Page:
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I am trying to understand operator overloading in C++ and I ran into this piece of code:

class Imaginary {
    double re,im ;
    Imaginary ( double r, double i=0 ) : re(r), im(i) {}

    Imaginary operator - ( void ) const;                // member
    Imaginary operator + ( const Imaginary& x ) const;  // member

    friend Imaginary operator + ( double a, const Imaginary& b ); // non-member ?

which supposed to show the use of non-member overloading. But I don't understand how is it non-member when it's declared inside of class? Or does it depend on the number of parameter, as + is binary operation, so with 2 parameters it's considered non-member and with 1 member?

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3 Answers 3

up vote 1 down vote accepted

A friend declaration is injected into the namespace surrounding the class definition where it appears. That is, the declaration (namespace added to later clarification):

namespace foo {
    class Imaginary {
        // ...
        friend Imaginary operator+ (double a, Imaginary const& b);

Actually does two things: it declares a function and it states that this function is allowed to access all members of the class Imaginary. The function declared is

foo::Imaginary foo::operator+ (double a, foo::Imaginary const& b);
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Oh now everything is clear, I just didn't understand how friend actually works.. Thank you! –  Kuba Spatny Dec 15 '13 at 22:03

This line declares op+ as a non-member friend. Meaning that despite it being a non member it can see Imaginary's private members.

friend Imaginary operator + ( double a, const Imaginary& b ); 

The implementation of the operator will be outside of the class.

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There is a big difference between these two operators

Imaginary operator + ( const Imaginary& x ) const;  // member

friend Imaginary operator + ( double a, const Imaginary& b ); // non-member ?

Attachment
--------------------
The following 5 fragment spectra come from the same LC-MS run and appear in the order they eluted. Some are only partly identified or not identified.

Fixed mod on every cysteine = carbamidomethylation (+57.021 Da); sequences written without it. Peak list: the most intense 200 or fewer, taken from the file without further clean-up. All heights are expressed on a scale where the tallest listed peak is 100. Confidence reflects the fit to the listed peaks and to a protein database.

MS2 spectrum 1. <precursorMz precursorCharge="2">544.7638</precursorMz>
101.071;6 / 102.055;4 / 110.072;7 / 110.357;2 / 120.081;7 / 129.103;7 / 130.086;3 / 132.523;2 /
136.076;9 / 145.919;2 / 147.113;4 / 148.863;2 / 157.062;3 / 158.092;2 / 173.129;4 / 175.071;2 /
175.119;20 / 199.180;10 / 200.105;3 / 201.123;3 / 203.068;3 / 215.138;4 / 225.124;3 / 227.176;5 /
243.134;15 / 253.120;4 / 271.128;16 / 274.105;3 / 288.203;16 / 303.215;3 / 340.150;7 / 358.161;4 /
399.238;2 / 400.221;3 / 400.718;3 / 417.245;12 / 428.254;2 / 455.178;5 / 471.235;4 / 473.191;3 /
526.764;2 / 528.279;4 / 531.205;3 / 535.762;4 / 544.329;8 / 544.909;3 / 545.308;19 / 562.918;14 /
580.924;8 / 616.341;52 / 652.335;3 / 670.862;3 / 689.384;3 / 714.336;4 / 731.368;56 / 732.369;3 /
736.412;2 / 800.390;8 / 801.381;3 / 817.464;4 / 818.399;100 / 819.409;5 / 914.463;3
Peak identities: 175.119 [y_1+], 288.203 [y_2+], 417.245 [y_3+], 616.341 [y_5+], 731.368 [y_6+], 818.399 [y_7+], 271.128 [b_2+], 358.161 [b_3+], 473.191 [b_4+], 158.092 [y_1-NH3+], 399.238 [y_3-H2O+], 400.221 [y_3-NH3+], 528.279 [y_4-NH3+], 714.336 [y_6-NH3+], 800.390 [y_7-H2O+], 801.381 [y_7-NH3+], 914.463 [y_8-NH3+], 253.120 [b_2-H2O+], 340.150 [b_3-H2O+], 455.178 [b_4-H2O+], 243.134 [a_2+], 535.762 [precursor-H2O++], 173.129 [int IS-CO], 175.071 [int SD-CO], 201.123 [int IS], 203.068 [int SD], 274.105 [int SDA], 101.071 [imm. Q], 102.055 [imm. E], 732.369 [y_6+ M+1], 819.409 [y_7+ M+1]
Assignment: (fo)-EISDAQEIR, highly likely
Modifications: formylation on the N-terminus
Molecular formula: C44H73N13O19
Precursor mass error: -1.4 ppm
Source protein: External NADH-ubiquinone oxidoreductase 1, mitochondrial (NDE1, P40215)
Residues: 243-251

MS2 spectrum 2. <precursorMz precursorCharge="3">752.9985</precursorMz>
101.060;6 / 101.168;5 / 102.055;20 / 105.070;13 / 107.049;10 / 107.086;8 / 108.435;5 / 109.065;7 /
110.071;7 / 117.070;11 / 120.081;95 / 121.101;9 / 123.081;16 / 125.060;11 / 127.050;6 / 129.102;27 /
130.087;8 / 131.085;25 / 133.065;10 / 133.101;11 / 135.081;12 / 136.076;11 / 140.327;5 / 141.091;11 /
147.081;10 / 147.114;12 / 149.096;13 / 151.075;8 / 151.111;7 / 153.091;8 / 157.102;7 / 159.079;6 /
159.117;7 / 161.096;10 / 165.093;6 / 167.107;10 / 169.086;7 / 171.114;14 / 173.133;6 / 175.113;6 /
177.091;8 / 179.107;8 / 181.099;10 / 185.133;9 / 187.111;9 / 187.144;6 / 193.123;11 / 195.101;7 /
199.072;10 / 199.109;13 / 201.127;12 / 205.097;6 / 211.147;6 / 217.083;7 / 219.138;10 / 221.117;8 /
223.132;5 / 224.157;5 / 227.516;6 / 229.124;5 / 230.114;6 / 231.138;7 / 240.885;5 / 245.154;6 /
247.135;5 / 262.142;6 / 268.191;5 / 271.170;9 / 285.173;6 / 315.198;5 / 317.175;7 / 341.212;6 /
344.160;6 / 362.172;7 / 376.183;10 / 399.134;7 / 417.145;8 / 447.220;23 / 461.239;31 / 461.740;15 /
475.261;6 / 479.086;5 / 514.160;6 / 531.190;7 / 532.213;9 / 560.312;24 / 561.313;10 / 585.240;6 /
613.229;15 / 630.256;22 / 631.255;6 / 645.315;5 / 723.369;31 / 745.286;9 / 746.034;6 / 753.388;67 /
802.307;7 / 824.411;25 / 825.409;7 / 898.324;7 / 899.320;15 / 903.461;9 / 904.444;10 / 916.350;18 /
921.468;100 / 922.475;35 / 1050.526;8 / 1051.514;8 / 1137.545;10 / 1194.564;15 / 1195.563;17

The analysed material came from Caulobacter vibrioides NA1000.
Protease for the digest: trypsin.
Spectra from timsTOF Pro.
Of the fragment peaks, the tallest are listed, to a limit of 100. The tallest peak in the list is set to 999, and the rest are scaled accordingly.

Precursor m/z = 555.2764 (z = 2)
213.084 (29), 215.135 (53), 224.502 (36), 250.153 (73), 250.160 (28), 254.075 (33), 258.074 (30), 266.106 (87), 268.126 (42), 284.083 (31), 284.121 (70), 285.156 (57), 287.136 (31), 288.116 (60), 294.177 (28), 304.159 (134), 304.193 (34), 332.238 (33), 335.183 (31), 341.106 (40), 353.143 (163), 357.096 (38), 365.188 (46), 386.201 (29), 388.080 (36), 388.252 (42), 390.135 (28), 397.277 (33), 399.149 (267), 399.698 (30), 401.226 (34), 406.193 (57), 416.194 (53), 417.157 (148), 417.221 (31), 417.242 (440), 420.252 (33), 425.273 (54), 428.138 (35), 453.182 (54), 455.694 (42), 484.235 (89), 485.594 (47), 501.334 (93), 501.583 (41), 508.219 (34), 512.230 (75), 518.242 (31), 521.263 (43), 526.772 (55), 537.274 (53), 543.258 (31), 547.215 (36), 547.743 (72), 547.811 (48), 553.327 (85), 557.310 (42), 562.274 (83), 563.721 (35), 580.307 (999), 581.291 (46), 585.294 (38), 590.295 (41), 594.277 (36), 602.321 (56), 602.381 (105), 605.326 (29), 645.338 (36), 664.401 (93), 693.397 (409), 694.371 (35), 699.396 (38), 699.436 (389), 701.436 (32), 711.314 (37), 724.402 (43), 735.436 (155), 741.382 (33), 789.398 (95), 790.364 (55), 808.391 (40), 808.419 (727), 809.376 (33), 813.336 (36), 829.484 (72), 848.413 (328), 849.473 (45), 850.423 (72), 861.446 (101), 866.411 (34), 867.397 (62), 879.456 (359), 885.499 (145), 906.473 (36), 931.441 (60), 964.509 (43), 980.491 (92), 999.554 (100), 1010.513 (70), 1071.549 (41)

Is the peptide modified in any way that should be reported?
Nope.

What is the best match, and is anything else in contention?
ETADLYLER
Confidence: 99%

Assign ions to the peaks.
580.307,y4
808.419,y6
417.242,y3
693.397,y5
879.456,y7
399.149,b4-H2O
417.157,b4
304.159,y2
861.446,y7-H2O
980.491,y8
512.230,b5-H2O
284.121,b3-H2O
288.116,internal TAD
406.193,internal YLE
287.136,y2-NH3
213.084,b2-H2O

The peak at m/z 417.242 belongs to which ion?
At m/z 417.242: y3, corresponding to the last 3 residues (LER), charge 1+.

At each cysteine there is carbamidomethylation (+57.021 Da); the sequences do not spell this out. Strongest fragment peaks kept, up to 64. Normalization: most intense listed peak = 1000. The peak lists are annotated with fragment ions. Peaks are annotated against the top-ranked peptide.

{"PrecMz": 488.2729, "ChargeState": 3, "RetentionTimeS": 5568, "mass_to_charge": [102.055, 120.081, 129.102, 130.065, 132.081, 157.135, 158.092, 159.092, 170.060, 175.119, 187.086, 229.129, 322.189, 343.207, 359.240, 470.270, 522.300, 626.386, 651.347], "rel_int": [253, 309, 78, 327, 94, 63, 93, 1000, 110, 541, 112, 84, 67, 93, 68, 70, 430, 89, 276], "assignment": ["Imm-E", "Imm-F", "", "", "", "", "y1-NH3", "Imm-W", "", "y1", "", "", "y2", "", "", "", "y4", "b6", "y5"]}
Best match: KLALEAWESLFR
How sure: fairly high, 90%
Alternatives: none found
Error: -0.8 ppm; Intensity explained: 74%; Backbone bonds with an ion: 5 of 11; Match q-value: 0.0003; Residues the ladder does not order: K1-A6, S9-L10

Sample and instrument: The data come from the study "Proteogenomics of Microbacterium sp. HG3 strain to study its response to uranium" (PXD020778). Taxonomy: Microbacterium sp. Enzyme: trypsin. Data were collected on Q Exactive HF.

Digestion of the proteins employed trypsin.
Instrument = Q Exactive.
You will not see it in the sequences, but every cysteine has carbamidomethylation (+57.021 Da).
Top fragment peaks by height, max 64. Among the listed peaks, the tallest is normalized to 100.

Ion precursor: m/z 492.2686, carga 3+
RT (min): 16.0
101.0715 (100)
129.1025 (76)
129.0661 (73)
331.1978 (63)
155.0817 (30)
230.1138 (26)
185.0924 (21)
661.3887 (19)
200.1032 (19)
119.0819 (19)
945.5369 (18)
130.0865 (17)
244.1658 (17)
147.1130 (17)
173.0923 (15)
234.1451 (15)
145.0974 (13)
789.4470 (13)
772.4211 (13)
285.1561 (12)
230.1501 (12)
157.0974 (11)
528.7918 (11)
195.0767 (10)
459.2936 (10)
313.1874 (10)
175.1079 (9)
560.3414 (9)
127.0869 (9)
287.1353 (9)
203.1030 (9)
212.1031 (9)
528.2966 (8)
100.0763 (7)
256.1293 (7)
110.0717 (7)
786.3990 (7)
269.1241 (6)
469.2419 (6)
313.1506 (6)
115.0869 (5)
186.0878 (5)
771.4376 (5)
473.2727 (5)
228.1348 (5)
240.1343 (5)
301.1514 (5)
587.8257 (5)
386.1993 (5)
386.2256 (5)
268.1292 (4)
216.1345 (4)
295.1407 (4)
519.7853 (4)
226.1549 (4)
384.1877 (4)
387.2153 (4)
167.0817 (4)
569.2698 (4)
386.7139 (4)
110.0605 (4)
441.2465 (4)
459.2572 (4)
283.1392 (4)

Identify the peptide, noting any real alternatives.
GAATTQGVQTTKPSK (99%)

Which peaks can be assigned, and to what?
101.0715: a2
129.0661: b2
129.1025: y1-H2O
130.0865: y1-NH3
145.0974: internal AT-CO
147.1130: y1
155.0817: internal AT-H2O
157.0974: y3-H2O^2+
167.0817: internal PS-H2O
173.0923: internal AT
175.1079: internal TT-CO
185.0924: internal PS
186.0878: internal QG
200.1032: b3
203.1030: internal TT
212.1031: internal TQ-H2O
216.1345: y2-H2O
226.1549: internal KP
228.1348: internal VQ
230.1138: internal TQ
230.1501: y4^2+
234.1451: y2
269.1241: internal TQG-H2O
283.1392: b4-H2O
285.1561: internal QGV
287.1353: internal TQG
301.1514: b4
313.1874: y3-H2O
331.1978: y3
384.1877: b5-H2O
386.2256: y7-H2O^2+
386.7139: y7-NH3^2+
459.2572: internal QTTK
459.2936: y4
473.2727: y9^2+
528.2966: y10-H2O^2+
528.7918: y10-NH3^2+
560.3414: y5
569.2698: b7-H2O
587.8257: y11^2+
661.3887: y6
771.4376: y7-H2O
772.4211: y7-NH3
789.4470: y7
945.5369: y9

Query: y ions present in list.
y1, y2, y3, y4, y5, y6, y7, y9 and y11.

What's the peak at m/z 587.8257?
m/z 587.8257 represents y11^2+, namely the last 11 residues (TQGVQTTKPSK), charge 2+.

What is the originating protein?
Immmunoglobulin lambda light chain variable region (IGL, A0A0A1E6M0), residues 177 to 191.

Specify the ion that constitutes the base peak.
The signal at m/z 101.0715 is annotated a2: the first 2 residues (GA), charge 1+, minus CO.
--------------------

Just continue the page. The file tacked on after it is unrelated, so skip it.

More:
In the first class member operator the left operand is always of type Imaginary. The second operand can be of type double because there is conversion constructor

Imaginary ( double r, double i=0 ) : re(r), im(i) {}

that allows implicitly convert a double value to an object of type Imaginary.

The friend operator allows to specify a double number as the first operand of the operation. Again if a double number will be specified as the first operand the conversion constructor will be called and in fact you will get expression

Imaginary + Imaginary.

Thus the friend operator appends the class member operator allowing the following expressions

Imaginary + Imaginary // class member operator will be called
Imaginary + double// class member operator will be called
double + Imaginary // the friend operator will be called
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Thank you for your answer, although this wasn't exactly my problem. I just didn't understand why some non-member methods are declared outside class scope, and others (in this case the friend method) inside. So the problem was the friend key word rather than overloading. But thank you again for such thorough answer! –  Kuba Spatny Dec 15 '13 at 22:16
In fact in this particular case it would be enough to declare one friend operator with two operands of type const Imaginary &. –  Vlad from Moscow Dec 15 '13 at 22:41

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